Moreover, we had honest-to-God sex ed in gradeschool. We learned bits and pieces in health class, and then were taken to the city health center one day, where we were given the rundown, and could ask questions.

    However, it does seem that the Catholics have gotten crazy conservative lately. I don’t understand what happened.


  14. Some Catholics have gone crazy conservative. Mostly, I think, they were coopted in fundamentalism by way of the right to life program; the slide from that into other aspects of “we Christians are all in this together” seems rather straightforward.

    Interestingly, this past Sunday at Mass our priest, in rural, conservative West Michigan, specifically directed his homily toward the egregious and exclusionary sins of fundamentalism. Not by name, nor with great thunder, but he said as much as could be said without dropping names. I have the feeling, given the Gospel reading of the weekend, he was not the only one to call out the right-extreme end of Christianity.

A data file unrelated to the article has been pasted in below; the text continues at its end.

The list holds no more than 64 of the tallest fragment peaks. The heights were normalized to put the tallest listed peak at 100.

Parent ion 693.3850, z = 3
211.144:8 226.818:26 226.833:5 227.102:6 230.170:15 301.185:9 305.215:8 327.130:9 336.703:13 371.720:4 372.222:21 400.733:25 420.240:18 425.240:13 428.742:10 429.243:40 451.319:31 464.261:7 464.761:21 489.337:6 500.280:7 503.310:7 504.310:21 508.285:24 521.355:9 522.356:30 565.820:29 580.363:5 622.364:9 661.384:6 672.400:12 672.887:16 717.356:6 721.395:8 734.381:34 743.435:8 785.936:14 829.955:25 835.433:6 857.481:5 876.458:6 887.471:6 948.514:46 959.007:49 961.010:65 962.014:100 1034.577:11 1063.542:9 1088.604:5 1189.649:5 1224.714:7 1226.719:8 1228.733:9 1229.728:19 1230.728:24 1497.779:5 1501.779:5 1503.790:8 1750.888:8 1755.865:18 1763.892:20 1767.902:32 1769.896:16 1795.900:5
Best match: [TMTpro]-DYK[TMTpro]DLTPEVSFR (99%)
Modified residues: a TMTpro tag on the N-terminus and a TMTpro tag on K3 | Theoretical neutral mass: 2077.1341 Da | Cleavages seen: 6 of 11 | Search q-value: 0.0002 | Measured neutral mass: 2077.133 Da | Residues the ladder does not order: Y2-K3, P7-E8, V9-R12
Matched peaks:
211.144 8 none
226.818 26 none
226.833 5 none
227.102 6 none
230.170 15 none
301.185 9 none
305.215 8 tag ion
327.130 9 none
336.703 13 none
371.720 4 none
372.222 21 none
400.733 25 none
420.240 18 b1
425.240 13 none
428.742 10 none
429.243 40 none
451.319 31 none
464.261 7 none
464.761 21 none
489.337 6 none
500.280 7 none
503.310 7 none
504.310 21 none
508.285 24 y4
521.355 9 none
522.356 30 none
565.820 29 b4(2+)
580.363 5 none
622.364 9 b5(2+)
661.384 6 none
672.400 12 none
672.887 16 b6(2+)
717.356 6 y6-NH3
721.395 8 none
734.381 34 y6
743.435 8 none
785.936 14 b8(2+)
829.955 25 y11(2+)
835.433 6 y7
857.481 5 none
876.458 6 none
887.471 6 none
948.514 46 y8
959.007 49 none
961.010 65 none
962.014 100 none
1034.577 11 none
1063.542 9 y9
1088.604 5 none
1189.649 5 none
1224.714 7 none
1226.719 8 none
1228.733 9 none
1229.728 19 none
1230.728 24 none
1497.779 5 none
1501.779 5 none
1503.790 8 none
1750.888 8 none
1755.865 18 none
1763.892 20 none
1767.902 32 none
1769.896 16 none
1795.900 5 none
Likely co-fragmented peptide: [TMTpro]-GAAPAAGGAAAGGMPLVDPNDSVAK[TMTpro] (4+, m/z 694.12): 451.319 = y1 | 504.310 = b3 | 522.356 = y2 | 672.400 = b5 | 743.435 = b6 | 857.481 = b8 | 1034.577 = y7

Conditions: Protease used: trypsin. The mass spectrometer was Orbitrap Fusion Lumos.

15. Some Catholics have always been crazy conservative. I knew some when I was growing up, and I doubt that many more exist now than existed then, but as I no longer run in any circles where I would encounter them, I can’t say for sure. But, for the most part, the Roman Catholics I’ve known aren’t particularly crazy, stupid, or even particularly conservative (even the ones I knew that were pro-life tended to be otherwise liberal as often as not).